“The discussion was productive, but the true test lies in what Mexican authorities do to stop the slayings of journalists,” Andres Oppenheimer, a CPJ board member and a columnist for The Miami Herald, said in a statement after the meeting. “The fact is that CPJ has identified Mexico as an extremely dangerous country for Latin American journalists, joining company with nations such as Colombia.”

For its own campaign, Cepet is encouraging Mexican and foreign journalists to sign its Ni Uno M?s declaration. The document, in Spanish, is posted on the group’s Web site An English-language explanation of the group’s background and goals is available at


An occasional diary of events affecting newspapers and journalists around the hemisphere


Rio de Janeiro gang leader Elias Pereira da Silva on May 25 was found guilty and sentenced to 28 years in prison for the June 2002 torture and murder of TV Globo journalist Tim Lopes, who was reporting from the city’s slums on “funk music” parties organized by drug dealers. Residents complained children were sexually abused at the parties, where drug dealing was reportedly rampant. Lopes’ ordeal was particularly brutal. CPJ reported that in depositions in the case, the murder suspects said Lopes was tied up and taken by car to Pereira da Silva. He was beaten and shot in the feet to prevent escape. The gang members held a mock trial and sentenced the reporter to death. Pereira da Silva, who was known by the nicknames “Elias the Madman” and “Crazy Elias,” killed Lopes with a sword, burned his body and buried it.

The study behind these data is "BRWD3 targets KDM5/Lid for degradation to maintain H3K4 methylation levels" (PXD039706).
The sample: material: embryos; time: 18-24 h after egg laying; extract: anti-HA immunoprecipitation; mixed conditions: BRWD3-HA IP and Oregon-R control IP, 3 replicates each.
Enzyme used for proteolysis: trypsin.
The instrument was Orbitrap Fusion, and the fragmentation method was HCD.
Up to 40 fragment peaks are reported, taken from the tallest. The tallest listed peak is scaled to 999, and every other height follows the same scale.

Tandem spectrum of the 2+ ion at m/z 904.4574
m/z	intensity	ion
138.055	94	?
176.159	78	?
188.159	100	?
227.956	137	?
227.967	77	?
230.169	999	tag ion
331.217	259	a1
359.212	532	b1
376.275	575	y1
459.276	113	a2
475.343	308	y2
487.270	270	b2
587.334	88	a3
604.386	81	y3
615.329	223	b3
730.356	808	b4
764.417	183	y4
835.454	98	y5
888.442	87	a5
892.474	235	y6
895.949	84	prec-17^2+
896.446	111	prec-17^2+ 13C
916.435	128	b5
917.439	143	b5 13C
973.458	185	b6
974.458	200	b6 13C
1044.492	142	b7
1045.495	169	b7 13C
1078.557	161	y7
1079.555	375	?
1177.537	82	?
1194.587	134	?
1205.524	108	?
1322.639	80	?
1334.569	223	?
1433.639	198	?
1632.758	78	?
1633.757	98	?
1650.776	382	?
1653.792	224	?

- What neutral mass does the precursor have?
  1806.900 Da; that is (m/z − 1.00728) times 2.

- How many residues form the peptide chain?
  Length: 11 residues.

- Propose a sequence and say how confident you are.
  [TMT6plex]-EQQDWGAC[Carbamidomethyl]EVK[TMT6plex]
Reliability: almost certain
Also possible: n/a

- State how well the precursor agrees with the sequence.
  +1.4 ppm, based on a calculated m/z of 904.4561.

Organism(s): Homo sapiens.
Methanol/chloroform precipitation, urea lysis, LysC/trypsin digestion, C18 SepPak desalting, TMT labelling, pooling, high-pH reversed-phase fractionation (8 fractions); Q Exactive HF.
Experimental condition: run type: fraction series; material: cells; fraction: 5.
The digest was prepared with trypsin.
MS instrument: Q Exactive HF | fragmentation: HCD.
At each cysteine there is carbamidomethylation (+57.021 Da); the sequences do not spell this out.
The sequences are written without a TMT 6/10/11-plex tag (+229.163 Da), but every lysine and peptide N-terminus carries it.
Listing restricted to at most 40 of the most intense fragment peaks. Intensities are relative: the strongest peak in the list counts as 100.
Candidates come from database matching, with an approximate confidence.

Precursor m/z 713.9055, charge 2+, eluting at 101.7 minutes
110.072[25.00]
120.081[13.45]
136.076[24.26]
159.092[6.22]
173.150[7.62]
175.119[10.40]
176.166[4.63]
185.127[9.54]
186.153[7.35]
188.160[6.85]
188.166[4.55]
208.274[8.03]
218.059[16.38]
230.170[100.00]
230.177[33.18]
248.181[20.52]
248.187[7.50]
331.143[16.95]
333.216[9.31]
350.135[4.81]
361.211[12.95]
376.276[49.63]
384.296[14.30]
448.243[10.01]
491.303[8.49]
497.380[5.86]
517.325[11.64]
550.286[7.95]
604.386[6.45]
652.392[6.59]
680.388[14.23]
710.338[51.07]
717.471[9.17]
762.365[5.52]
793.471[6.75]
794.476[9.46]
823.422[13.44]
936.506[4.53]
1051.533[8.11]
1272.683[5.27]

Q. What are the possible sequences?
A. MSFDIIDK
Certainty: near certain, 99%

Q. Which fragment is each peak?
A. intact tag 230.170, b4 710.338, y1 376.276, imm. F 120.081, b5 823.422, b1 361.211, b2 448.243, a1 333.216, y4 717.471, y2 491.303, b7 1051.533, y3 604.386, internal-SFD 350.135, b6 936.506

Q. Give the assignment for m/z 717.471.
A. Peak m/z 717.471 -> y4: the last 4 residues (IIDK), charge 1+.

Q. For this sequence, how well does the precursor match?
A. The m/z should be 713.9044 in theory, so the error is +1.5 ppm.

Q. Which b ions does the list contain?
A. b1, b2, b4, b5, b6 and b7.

Lima, Peru-based Institute for Press and Society (IPYS) reported that unknown persons set fire to the house of Sandra Miranda, editor of the newspaper Primeira Independent in Palmas in Tocantins State on May 17. Miranda told IPYS she believes the arson, which was confined to a back room, may be connected to her reporting on nepotism among the town’s politicians and alleged corruption of local military police.


In a June 7 letter to Prime Minister Paul Martin, Toronto-based Canadian Journalists for Free Expression (CJFE) protested the lack of public access to public information, despite the nation’s freedom of information laws. In a test conducted by 45 newspapers and organized by the Canadian Newspaper Association, reporters acting as private citizens asked for documents from local city halls, police stations, school boards and federal government offices. “In general, they found officials unwilling to divulge information even on simple matters such as class sizes and road repairs,” the letter said. “CJFE is shocked by the dismal record of government officials in responding to access to information requests…While the public’s right to access information concerning their government has been enshrined in law in both provincial and federal law, in much of Canada this right seems to exist only on paper.”